Community-Based Learning, EdTPA, and Scale

Scale, proportion, and quantity in NGSS

In Next Generation Science Standards (NGSS), scale, proportion, and quantity play an important role as one of the Crosscutting Concepts we consider when thinking about ecosystems, chemical reactions, particles, space, and so much more! According to NGSS Hub,

“…it is critical to recognize what is relevant at different size, time, and energy scales, and to recognize proportional relationships between different quantities as scales of change.”

From K-2, when learners discuss the sizes of objects and events in relation to one another (bigger and smaller, faster and slower), to High School, when learners use orders of magnitude to understand and describe differences between models at different scales, this idea that different things are relevant at different scales is crucial to the way we engage in meaning-making about our world! But what about after High School?

edTPA preparation and small/large group discussions

Many (MANY) years after high school and the GRS cohort is thinking about edTPA preparation in many of our classes. (edTPA, by the way, is an assessment used to “emphasize, measure, and support the skills and knowledge” needed for teaching. I think it’s an incredible tool that has been developed for authentic and accurate assessment and is great for preparing teachers. But also, Figure 1, below, accurately and professionally describes my feelings about edTPA at this point in time.)

Figure 1. How I feel about edTPA.

In all seriousness, though, the preparation we’re doing in our classes has made thinking about edTPA a lot more manageable and the tips and tricks we’ve been discussing are going to make a huge difference in how we prepare! In our “topics” class, we’ve been practicing recording video of small groups of students and talking about the challenges of recording video and audio of small groups while other things are happening in the classroom (Figure 2).

Figure 2. Small group edTPA prep featuring Kristi, Ellen, and Alyssa!

In seminar, we discussed the importance of recording video of us working with small groups of students (deepening student learning through prompting students, listening, pressing, etc.) as well as video of large group discussions. Both are encouraged for edTPA.

In Theory and Practice of Teaching and Learning Science, we’re engaging in these small group and large group experiences ourselves—jumping between small group meaning-making and presenting our thoughts to large groups. In those large groups, we discuss, explore, and build new understandings. Last week, we met with practicing teachers and, in small groups, constructed activity summary tables, which outlined the ways in which learning activities in our classes linked to overarching unit concepts and goals (Figure 3). Then we shared those tables with the rest of our class to pass ideas around, build upon those ideas, and come to conclusions about ambitious science teaching.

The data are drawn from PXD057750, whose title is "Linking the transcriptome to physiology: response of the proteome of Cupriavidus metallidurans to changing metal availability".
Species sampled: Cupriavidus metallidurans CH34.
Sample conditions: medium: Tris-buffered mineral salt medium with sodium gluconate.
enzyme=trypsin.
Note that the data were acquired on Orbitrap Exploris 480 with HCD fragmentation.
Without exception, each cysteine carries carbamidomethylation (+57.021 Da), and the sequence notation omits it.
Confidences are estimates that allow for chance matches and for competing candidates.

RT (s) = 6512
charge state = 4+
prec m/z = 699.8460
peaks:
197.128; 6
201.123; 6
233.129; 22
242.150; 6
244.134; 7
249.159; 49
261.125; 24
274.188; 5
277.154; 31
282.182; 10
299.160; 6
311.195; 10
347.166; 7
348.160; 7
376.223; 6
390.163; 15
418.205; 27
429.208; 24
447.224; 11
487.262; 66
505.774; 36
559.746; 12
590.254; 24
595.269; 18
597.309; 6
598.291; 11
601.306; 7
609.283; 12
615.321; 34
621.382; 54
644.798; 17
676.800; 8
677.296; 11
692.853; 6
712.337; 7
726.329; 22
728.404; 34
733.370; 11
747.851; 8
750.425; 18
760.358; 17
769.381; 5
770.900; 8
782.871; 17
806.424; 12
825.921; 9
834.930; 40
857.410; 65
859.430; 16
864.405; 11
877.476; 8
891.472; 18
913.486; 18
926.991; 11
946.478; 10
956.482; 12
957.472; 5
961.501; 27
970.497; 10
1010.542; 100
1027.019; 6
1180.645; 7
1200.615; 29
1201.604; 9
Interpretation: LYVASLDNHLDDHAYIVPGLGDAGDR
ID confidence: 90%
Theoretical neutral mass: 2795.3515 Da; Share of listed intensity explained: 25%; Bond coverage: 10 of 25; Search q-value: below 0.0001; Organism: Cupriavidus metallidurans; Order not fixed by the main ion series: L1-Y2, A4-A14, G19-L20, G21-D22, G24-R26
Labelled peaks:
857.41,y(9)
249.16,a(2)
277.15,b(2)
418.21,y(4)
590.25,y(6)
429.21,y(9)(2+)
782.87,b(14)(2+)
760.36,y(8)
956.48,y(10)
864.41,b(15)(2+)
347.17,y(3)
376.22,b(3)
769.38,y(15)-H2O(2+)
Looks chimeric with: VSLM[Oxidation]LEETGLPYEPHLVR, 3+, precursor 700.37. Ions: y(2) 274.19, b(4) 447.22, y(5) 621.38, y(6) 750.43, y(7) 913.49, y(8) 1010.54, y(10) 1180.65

Figure 3. Madeleine, Lisa, and Ms. Eng’s activity summary table from last week!

But what is the deal with all of this small and large group stuff? Why does the edTPA make a big deal out of it? Why are we thinking in this way in our classes? And why do we want learners in general engaging with science material in these different ways?

Short answer: because that’s what real science is like.

Long answer: Magnusson, Palinscar, and Templin (2004) discuss the ways in which learning science through inquiry reflect real science practice and argue that inquiry-based science is also necessarily cultural and community-based. The authors argue that real science takes place in the context of different communities and that the way those communities function give each a different purpose and different outcomes.

“At the workbench, multiple perspectives are fostered and nurtured to create the space for discover, and innovative and creative thinking may be key to recognizing and constructing the results that are ultimately chosen for formal presentation.” (Magnusson, Palincsar, & Templin 2004, p. 135)

In our classes, that’s working in small groups on activity summary tables; with our students, that’s the small group discussions we’re organizing for the purpose of fostering student meaning-making. (Aha! So that’s why the edTPA wants video of us working with small groups of students.)

“Publication of the results represents the point of transition from the workbench community to the professional community arena.” (Magnusson, Palincsar, & Templin 2004, p. 135)

The transition from the workbench community to the professional community arena is where learners solidify their understandings, practice scientific communication, and contribute in significant ways to their communities. It gives meaning to inquiry and reflects real science practice.

In this way, learning is also different at different scales, just like the scientific phenomena science learners discuss through the lens of scale, proportion, and quantity. The different communities we join, support, and build are relevant to us and to others in different ways that depend on the scales of those communities. When we think of community-based learning moving forward, in addition to thinking about things that we’re used to thinking about (culturally-sustaining pedagogy, socially-constructed knowledge, etc.), I would argue that we also need to consider what the different types of communities we are a part of mean for learning. After all, according to NGSS hub,

“…it is critical to recognize what is relevant at different size, time, and energy scales, and to recognize proportional relationships between different quantities as scales of change.”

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